As % of PT1
PT1
2.1
-
4.57
PT2
3.3
+57%
-5.82
PT3
3.0
+43%
7.01
NMOET
3.5
+66%
-30.66
CSI30
1.8
-14%
-9.69
CSI50
2.8
+33%
-15.56
CSI
4.5
+114%
-36.01
ELITE
3.4
+62%
15.96
CEI
4.1
+95%
24.78

 

    SD = Standard deviation.

For the strategies based on local selection, the ranking, in descending order of genetic progress achievable, was NMOET, PT2, PT3 and PT1. The genetic progress achievable through the NMOET strategy was 66% higher than that through PT1 at 25 years, largely because of the initial genetic lift with NMOET. PT2 and PT3 benefited from imports.

The strategies based on continuous semen imports for the ‘sire to breed cows pathway’ were CSI30, CSI50 and CSI. Strategy PT2, although based on local selection, also imported semen for the sire to breed cows pathway. The strategies ranked, in descending order of merit, CSI, PT2, CSI50 and CSI30. With the exception of CSI30, these strategies were better than PT1 at 25 years. However, CSI30 was ahead of PT1 up to 20 years.

The strategies involving imports to produce bulls are CEI, ELITE and PT3, although for PT3 the bulls produced were tested. These strategies ranked, in descending order of merit, CEI, ELITE and PT3. All three strategies were better than PT1.

Looking at all the strategies together, the ranking, in descending order of merit, at 25 years was CSI, CEI, NMOET, ELITE, PT2, PT3, CSI50, PT1 and CSI30. Local progeny testing strategies and import strategies involving low import rates ranked low.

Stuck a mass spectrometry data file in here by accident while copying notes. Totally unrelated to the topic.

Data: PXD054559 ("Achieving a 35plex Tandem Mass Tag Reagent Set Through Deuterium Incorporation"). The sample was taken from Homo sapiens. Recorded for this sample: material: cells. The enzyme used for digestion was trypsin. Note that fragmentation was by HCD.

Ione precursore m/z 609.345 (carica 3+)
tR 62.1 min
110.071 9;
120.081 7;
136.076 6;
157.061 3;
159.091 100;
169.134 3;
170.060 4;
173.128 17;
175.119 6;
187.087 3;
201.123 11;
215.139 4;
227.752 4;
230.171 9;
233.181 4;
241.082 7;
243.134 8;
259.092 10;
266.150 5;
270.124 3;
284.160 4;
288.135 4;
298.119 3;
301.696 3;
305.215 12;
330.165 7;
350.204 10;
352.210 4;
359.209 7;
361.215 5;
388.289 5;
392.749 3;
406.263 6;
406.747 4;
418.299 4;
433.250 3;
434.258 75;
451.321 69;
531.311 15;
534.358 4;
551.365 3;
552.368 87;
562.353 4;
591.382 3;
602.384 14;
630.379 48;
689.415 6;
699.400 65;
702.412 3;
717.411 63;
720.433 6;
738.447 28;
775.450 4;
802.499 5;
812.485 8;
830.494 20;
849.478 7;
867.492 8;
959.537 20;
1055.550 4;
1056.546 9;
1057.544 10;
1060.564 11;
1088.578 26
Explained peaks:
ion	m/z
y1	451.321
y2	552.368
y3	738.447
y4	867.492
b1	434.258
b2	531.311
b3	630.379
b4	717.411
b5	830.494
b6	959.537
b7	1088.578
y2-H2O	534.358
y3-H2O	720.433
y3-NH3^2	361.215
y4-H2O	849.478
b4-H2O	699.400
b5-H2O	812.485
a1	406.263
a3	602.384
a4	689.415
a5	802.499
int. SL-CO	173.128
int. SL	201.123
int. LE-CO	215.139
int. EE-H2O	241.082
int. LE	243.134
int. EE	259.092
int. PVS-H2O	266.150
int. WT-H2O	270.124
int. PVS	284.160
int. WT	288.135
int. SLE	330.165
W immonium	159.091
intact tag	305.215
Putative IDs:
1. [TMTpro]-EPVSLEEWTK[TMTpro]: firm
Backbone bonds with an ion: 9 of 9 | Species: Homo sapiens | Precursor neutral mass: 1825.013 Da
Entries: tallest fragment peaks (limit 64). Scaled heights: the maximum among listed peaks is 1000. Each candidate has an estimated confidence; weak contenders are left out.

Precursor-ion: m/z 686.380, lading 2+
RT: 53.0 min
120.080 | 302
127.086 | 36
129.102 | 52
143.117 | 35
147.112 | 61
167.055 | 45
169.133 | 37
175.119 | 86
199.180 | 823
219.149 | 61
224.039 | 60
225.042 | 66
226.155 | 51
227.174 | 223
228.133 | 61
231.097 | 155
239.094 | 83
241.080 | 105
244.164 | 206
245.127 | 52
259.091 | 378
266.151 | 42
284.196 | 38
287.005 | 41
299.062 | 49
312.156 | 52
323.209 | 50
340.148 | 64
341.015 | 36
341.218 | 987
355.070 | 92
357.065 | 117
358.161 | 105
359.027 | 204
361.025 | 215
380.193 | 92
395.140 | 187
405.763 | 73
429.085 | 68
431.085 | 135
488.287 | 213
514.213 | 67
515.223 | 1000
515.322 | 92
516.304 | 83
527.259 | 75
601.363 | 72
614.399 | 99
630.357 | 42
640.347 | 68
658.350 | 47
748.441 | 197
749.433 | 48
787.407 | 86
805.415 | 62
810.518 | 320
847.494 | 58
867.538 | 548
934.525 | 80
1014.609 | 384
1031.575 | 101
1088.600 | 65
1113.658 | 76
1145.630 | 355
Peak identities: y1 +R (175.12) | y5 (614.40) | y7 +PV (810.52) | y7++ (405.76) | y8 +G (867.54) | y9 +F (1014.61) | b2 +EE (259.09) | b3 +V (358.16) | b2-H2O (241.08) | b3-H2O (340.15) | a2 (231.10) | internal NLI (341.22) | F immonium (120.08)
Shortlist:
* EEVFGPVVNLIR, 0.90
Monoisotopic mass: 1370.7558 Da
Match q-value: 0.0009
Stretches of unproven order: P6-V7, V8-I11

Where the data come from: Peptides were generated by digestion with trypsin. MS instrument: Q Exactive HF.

A sensitivity analysis was done to study the effect on ranking of strategies of the initial genetic difference between the importing and exporting population, and of the genetic correlation between the populations. As the initial genetic difference between populations narrowed, the advantage of import strategies over PT1 decreased and as the genetic correlation between populations tends towards unity, the advantage of import strategies increased.

Economic evaluation

An economic, rather than a financial analysis was carried out. The net present value (NPV) was calculated for the strategies over the 25-year period. The benefits were estimated using the predictions of the value of the genetic improvement. However, the values for the genetic improvement obtained in the genetic analysis were halved for each strategy (although the ranking was kept the same) to allow for inefficiencies in running the strategies that could result from technical and other problems that could occur in practice. Secondary benefits due to genetic improvement were not considered. Such benefits are likely to be more with strategies based on local selection, as such strategies result in development of testing infrastructure. The costs estimate for the strategies were obtained from the Zimbabwean dairy industry – i.e. from the milk recording scheme, AI companies, the Zimbabwe Herd Book and the National Association of Dairy Farmers.